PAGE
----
Finally, our role is not just to support projects, that already exist, but to provide the following as well:
- Educational opportunities for schools, communities, companies and individuals that encourage people to make better informed decisions on their lifestyle choices and to empower the next generation to have a voice.
- Create new eco-friendly starter projects around the world that meet the following criteria, reduce the CO2 footprint or capture CO2, improve health, provide jobs and improve the social structure of the local environment, for example empowering equal rights for all members of society etc…
A quick google search returned over 70 million results when I looked for a carbon offset company. The choice is overwhelming. Can you give us three tips for choosing a reputable company to invest with. Is there a governing body or specific questions we should be asking? I’m concerned that I might be given fake data about the impact my investment is having.
There is an overwhelming choice, although not all are focussed on supporting new projects and providing education. Lots are articles on climate change, carbon offsetting or companies such as Easyjet or BP highlighting how they are trying to achieve a carbon neutral footprint.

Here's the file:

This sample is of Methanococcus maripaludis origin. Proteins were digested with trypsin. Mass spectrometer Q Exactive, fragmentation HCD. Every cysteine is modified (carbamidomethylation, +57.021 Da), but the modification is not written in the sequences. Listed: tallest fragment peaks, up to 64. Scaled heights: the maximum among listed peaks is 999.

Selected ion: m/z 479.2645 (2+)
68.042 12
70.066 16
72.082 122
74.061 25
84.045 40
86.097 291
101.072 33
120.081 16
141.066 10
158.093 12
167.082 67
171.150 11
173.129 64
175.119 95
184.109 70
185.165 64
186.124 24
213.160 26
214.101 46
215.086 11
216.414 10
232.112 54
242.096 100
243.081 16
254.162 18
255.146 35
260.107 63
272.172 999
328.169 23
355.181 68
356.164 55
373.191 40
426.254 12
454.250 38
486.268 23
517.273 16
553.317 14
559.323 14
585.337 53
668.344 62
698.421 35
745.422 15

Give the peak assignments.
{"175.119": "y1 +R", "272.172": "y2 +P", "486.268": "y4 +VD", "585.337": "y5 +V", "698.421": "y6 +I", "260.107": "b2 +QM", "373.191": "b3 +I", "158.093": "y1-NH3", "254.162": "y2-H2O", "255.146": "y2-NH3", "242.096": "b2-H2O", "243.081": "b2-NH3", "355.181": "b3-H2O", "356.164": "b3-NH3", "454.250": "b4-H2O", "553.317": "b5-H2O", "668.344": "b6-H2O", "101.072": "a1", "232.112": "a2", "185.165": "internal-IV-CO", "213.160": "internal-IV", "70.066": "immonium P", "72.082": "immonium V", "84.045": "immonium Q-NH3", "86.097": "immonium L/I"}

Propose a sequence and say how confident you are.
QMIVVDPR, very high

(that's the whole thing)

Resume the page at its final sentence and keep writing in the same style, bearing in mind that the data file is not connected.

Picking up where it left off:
At Climate-Wise we do not mind who you support as long as it has a positive impact on reducing the amount of CO2 that is pumped into the atmosphere each year or provides a solution for removing the excess CO2 out of the atmosphere.
In starting up climate-wise we tried to address the same questions, how can we be sure that we are supporting the right projects. In the end we focussed on validity, in other we only support projects that meet the following criteria:
- UN created and supported projects
- Projects that meet the Gold Standard Validation
- Companies that have a track record of taking on governments and or companies that have led to legislative change
In meeting these criteria, there is a documented evidence trail through legal and governmental audits that provide validity, or by using a renowned independent validator such as Gold Standard to provide assurance to the quality and reliability of the information and impact of these projects. Within our own organisation we provide audits on the donations received as well as information on the projects that these donations have gone towards.
You mention that as a climate wise hero you will remove greenhouse gases from the atmosphere. That sounds great – how does that work? And can you clarify the difference between carbon removal and carbon offsetting?